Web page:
percutaneous valve replacements

Last reviewed 01/2018

Percutaneous valve intervention

  • percutaneous valve interventions are being developed for patients considered to be at high risk for standard valve surgery
  • transcatheter aortic valve implantation (TAVI) is used to treat severe symptomatic aortic stenosis
  • transcatheter mitral valve intervention (the 'Mitraclip') is used to treat symptomatic mitral regurgitation
  • transcatheter valve interventions should be delivered by an experienced multidisciplinary team within a hospital capable of doing cardiac surgery
  • aortic valves replaced by TAVI do not require long term anticoagulation therapy


  • Transcatheter aortic valve implantation (TAVI) is most commonly considered for patients who have degenerative, calcific AS
    • involves replacing the aortic valve via balloon expandable (the Edwards Sapien XT valve) or self-expanding (the Medtronic Corevalve) technologies. In effect, a new tissue valve (porcine or bovine), mounted on a stent, is positioned inside the native valve ring once the stenosed leaflets have been disrupted by balloon inflation
    • patient does not undergo a sternotomy, does not go onto cardiopulmonary bypass and the heart is beating throughout the procedure
    • generally the procedure is done under a general anaesthetic
    • new valve can be introduced via the femoral artery, apex of the heart, subclavian artery or upper mini-sternotomy
    • aortic valves replaced by TAVI do not require long term anticoagulation, but most patients will receive antiplatelet therapy. In the absence of comorbidities most patients are able to be discharged within a day or two of the procedure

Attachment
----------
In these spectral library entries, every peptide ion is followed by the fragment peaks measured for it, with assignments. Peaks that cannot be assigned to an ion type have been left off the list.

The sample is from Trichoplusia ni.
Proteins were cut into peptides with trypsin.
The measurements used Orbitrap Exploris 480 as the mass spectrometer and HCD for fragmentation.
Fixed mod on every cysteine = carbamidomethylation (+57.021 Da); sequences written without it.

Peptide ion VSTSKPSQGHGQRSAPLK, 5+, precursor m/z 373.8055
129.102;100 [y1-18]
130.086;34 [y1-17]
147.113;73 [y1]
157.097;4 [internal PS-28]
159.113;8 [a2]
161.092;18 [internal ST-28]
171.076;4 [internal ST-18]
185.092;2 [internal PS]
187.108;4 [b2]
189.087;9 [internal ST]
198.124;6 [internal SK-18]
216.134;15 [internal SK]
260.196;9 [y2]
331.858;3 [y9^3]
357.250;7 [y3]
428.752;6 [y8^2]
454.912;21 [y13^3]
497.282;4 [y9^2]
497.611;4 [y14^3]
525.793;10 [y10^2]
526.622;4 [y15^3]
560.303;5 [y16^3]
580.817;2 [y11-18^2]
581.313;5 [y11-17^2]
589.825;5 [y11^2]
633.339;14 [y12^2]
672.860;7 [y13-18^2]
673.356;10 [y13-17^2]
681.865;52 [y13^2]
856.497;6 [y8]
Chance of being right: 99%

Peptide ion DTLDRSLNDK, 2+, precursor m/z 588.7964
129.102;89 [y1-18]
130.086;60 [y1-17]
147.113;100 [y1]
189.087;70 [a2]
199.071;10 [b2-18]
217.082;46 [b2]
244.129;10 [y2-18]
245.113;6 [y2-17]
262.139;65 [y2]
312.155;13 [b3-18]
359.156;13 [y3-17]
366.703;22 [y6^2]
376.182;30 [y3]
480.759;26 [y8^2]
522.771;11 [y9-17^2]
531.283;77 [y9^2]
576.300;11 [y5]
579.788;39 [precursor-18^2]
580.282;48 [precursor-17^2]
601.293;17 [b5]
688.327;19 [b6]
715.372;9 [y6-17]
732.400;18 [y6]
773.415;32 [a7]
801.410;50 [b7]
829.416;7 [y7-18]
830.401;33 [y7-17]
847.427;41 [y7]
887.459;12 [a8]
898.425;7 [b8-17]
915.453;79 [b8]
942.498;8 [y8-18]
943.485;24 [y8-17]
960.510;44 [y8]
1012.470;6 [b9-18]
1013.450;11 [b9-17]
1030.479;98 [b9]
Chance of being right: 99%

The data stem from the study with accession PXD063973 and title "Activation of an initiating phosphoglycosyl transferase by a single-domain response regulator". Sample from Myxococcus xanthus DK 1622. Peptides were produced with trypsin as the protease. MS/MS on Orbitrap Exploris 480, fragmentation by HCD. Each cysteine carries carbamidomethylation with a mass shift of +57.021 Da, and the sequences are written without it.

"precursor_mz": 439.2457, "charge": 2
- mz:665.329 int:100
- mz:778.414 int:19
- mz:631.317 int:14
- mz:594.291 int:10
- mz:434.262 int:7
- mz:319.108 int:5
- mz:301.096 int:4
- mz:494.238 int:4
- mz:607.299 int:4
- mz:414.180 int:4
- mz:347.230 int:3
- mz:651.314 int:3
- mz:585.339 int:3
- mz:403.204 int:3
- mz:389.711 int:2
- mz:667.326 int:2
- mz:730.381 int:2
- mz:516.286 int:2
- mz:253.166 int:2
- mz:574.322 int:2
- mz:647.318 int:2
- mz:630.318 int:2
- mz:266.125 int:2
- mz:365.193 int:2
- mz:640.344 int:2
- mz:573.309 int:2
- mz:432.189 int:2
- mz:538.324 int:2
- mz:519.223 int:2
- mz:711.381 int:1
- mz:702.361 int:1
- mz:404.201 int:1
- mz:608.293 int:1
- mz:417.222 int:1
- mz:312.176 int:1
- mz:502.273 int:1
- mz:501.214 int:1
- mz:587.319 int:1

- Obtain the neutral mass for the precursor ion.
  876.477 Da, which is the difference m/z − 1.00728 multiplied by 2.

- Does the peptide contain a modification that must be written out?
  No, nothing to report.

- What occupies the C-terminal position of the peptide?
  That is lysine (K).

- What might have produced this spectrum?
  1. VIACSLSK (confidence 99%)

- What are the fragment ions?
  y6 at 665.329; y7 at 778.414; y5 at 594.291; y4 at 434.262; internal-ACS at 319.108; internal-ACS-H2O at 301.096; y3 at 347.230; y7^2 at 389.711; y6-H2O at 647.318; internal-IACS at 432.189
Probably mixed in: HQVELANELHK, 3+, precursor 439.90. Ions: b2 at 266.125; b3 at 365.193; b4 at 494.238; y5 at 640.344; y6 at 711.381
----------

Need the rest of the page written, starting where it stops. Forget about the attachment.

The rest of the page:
• NICE state that "..for patients with aortic stenosis who are considered to be unsuitable for surgical aortic valve replacement the evidence on the efficacy of TAVI is adequate.." (2)

Transcatheter implantation of the mitral valve

  • used for repair of severe, symptomatic MR caused by either left ventricular dilation (functional regurgitation) or mitral valve prolapse with specific echo features
    • procedure involves using a 'clip' to tether the anterior and posterior mitral valve edges together at their mid points thereby creating a 'double orifice' mitral valve when open and a more competent valve when closed. Devices aimed at replacing the mitral valve completely are currently under development but are not yet being used in routine clinical practice